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BOUT the middle of laft winter I went to fee an Opera at the Theatre in the Hay-market, where I could not but take notice of two parties of very fine women, that had placed themselves in the oppofite fide-boxes, and feemed drawn up in a kind of battle array one against another. After a fhort furvey of them, I found they were patched differently; the faces on one hand being spotted on the right fide of the forehead, and those upon the other on the left. I quickly perceived that they caft hoftile glances upon one another; and that their patches were placed in those different fituations, as party-fignals to distinguish friends from foes. In the middle-box beween these two oppofite bodies, were feveral ladies who patched indifferently on both fides of their faces, and feemed to fit there with no other intention but to fee the Opera. Upon inquiry I found, that the body of Amazons on my right hand were Whigs, and thofe on my left, Tories; and that those who had placed themselves in the middle-boxes were a neutral party, whofe faces had not yet declared themfelves. Thefe laft, however, as I afterwards found, diminished daily, and took their party with one fide or the other: infomuch that I obferved in feveral of them, the patches, which were before difperfed equally, are now all gone over to the Whig or Tory fide of the face. The cenforious fay, that the men, whose hearts are aimed at, are very often the occafions that one part of the face is thus dishonoured, and lies under a kind of difgrace, while the other is fo much fet off and adorned by the owner; and that the patches turn to the right or to the left, according to the principles of the man who is most in favour. But whatever may be the motives of a few fantastical coquettes, who do not patch for the public good fo much as for their own private advantage, it is certain, that there are feveral women of honour who patch out of principle, and with an eye to the intereft of their country. Nay, I am informed that fome of them adhere fo ftedfaftly to their party, and are fo far from facrificing their zeal for the public to their paffion for any particular perfon, that in a late draught of marriage-articles a lady has ftipulated with her husband, that,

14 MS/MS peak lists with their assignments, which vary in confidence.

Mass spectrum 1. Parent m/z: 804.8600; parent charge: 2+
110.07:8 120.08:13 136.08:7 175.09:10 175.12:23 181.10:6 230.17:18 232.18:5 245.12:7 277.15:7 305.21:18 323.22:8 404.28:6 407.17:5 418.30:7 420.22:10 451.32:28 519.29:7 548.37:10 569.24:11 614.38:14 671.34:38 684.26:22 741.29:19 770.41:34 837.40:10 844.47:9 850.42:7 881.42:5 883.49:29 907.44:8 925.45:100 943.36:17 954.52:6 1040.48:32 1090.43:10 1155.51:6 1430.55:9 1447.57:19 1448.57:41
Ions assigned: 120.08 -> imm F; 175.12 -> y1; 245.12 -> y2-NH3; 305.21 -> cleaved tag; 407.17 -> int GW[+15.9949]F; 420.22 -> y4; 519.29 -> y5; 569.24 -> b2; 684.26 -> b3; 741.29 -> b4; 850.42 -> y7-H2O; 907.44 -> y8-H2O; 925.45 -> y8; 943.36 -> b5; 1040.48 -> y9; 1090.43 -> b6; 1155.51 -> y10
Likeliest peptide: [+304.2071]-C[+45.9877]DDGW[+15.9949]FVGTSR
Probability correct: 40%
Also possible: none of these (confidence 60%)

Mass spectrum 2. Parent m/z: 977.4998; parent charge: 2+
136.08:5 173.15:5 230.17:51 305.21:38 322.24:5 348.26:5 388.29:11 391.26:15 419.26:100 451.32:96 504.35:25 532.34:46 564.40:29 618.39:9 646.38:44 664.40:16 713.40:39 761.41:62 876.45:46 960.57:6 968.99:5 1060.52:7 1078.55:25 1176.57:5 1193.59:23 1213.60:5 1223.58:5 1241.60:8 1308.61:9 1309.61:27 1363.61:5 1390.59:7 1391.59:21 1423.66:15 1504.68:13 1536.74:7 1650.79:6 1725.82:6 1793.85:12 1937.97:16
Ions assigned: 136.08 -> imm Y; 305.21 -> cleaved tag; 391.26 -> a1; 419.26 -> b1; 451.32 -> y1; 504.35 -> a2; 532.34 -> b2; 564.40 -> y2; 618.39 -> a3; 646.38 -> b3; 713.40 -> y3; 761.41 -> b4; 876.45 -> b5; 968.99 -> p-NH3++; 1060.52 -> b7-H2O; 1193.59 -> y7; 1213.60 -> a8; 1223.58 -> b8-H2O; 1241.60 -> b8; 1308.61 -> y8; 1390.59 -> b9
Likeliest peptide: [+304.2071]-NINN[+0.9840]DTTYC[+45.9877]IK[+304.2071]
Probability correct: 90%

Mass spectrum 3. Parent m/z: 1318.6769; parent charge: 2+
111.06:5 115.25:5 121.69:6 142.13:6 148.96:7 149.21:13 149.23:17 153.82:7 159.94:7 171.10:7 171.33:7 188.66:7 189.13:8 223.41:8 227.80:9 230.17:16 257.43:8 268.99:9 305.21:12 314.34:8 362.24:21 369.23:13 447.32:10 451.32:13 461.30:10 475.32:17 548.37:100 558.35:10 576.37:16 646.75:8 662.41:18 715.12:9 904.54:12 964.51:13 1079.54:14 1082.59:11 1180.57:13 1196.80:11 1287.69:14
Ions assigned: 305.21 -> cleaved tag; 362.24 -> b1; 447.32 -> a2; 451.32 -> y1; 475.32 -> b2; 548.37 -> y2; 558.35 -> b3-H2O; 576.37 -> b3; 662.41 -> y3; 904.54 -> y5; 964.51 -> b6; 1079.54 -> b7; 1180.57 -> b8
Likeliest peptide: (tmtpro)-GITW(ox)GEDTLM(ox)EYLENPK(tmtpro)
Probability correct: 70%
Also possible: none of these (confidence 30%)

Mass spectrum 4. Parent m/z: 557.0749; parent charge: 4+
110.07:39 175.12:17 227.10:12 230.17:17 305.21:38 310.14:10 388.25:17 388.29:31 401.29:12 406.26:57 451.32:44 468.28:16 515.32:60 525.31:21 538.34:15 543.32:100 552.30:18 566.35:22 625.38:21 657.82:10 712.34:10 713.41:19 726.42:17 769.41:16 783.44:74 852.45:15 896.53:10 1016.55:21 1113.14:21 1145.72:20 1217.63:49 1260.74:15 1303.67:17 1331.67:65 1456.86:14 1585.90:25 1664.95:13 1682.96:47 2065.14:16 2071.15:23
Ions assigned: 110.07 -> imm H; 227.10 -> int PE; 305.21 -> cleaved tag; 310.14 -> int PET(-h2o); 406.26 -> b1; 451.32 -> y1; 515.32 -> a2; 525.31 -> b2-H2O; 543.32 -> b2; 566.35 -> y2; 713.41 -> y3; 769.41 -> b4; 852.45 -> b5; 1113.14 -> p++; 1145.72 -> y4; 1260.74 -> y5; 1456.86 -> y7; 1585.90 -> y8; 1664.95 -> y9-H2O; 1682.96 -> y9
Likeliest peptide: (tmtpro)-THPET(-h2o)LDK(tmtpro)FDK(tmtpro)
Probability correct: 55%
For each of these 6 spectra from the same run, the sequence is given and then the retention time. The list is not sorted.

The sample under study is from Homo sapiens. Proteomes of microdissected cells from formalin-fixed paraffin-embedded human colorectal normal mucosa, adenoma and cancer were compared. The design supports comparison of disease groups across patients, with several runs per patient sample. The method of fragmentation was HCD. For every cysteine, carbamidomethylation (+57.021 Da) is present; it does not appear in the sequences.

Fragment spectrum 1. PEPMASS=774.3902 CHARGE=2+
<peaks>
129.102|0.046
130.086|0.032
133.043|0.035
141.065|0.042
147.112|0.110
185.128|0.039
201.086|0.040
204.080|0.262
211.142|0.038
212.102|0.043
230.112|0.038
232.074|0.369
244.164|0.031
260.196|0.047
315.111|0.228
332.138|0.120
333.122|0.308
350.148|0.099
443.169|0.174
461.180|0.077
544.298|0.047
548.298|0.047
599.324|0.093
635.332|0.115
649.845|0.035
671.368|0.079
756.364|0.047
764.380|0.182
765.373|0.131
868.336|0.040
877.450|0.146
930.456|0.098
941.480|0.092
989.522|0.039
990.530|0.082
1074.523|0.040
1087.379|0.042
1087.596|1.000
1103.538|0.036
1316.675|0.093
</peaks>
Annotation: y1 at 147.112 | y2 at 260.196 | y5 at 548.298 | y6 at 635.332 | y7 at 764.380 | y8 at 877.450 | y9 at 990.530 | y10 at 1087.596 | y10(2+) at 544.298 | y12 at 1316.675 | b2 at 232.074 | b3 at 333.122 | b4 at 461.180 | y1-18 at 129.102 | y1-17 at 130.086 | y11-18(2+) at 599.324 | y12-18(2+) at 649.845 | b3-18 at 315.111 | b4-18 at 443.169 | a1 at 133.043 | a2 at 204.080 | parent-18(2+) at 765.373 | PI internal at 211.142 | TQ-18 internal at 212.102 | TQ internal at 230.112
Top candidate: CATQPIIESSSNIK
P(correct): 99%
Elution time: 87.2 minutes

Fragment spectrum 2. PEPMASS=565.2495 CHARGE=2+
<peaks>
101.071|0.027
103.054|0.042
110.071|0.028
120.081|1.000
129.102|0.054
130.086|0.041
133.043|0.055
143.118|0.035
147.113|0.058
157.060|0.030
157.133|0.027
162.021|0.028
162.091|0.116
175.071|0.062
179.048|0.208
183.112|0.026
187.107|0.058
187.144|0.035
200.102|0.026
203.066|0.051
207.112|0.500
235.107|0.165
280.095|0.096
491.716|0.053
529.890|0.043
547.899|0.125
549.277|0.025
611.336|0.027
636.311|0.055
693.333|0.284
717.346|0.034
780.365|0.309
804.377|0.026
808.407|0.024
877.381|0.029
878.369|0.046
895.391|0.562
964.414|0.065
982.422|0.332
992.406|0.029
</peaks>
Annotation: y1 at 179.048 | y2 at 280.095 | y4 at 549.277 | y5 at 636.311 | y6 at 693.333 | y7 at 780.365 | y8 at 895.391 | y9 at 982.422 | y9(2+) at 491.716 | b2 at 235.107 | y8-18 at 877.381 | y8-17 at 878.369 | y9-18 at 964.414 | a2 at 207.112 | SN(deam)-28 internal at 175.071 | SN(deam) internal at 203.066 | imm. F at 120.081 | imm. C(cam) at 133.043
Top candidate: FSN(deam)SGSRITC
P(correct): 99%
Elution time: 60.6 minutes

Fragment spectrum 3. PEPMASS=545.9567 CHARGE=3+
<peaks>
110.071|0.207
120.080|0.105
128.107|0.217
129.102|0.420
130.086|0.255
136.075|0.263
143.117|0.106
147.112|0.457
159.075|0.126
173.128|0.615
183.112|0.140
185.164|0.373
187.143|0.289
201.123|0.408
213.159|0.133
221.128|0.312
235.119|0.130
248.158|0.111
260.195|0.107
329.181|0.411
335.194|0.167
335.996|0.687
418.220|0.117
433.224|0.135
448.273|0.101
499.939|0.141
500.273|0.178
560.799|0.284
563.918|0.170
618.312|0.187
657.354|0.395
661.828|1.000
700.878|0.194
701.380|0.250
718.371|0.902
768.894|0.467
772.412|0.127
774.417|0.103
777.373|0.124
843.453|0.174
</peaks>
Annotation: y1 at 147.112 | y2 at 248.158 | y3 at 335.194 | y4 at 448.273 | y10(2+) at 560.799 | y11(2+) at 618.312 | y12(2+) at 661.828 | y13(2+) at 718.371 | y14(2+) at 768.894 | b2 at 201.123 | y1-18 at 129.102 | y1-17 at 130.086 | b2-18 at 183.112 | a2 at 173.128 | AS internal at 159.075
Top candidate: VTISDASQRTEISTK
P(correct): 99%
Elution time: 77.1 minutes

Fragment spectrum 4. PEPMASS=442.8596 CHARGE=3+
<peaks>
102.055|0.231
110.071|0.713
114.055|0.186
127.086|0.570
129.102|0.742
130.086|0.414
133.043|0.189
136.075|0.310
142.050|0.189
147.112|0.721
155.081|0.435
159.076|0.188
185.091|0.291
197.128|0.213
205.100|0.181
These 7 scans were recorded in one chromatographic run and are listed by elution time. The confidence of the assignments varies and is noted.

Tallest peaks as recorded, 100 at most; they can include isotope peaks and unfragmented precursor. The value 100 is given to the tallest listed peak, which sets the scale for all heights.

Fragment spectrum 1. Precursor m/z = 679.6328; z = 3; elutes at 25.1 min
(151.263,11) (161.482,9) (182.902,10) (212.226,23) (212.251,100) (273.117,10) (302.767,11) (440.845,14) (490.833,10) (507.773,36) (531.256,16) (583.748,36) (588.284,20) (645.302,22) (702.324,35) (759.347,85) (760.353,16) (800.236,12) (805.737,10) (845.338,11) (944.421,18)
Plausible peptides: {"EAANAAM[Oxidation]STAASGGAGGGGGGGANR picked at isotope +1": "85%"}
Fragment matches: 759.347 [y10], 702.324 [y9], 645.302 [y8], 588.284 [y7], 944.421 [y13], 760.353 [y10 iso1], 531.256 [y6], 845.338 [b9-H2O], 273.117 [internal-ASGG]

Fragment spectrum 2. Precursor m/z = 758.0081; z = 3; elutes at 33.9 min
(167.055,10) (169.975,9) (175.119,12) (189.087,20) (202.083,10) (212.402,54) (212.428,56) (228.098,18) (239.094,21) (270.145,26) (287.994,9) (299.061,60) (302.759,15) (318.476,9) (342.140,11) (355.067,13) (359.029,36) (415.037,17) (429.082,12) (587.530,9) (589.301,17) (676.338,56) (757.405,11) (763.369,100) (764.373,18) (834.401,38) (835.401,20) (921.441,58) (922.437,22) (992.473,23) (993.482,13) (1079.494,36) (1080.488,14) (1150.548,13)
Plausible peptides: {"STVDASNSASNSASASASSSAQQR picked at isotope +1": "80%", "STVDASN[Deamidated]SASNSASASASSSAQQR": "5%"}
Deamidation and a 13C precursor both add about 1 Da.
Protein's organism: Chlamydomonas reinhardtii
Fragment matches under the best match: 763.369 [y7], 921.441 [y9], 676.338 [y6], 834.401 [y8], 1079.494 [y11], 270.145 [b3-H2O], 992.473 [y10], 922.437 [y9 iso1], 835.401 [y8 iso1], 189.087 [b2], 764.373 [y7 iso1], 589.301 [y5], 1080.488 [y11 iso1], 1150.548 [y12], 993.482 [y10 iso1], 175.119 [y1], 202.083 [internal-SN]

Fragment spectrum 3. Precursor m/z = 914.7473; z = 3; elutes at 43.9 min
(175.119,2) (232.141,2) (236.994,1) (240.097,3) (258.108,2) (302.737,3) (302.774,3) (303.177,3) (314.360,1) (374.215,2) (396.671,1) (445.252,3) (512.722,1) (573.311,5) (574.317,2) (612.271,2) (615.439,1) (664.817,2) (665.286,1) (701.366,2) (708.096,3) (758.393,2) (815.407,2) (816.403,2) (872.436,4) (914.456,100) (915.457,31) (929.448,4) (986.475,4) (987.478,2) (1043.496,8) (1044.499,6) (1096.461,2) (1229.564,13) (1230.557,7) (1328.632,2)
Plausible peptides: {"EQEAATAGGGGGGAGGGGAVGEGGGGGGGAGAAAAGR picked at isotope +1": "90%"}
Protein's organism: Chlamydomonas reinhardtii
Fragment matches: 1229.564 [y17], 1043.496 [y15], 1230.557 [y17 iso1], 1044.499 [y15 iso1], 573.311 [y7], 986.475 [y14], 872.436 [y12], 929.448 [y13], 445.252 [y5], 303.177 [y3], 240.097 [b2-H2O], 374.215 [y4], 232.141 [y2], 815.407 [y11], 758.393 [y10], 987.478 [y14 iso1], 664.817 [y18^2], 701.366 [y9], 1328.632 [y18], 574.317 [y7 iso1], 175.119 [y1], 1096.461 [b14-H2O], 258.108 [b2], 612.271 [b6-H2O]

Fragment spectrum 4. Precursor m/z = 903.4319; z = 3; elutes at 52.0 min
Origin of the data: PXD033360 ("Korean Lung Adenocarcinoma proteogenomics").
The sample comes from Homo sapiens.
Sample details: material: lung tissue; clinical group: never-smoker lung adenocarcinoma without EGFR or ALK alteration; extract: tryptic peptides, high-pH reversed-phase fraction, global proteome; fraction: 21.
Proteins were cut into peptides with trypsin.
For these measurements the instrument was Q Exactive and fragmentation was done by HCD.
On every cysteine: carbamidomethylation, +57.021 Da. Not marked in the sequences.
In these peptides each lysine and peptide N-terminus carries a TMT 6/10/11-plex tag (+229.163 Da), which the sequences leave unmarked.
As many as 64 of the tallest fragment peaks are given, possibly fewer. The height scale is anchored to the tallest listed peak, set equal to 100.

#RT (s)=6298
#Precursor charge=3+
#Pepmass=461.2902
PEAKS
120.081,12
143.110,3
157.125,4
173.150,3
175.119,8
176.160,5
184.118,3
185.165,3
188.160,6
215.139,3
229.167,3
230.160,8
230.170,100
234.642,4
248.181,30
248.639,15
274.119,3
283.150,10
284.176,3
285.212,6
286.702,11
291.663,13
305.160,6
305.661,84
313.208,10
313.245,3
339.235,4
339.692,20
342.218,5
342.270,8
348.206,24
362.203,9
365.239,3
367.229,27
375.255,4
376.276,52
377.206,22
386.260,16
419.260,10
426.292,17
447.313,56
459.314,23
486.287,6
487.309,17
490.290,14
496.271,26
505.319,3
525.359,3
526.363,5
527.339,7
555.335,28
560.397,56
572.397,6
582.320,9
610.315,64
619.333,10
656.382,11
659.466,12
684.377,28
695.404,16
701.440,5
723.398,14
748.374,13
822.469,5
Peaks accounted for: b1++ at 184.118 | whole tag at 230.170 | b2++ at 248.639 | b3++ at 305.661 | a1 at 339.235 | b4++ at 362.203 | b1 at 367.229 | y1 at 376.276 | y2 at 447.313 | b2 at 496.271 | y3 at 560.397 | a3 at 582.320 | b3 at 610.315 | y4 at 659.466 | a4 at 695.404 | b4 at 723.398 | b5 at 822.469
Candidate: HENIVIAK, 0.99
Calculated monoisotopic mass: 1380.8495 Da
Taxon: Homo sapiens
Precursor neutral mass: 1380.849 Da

whatever his opinions are, the shall be at liberty to patch on which fide the pleases.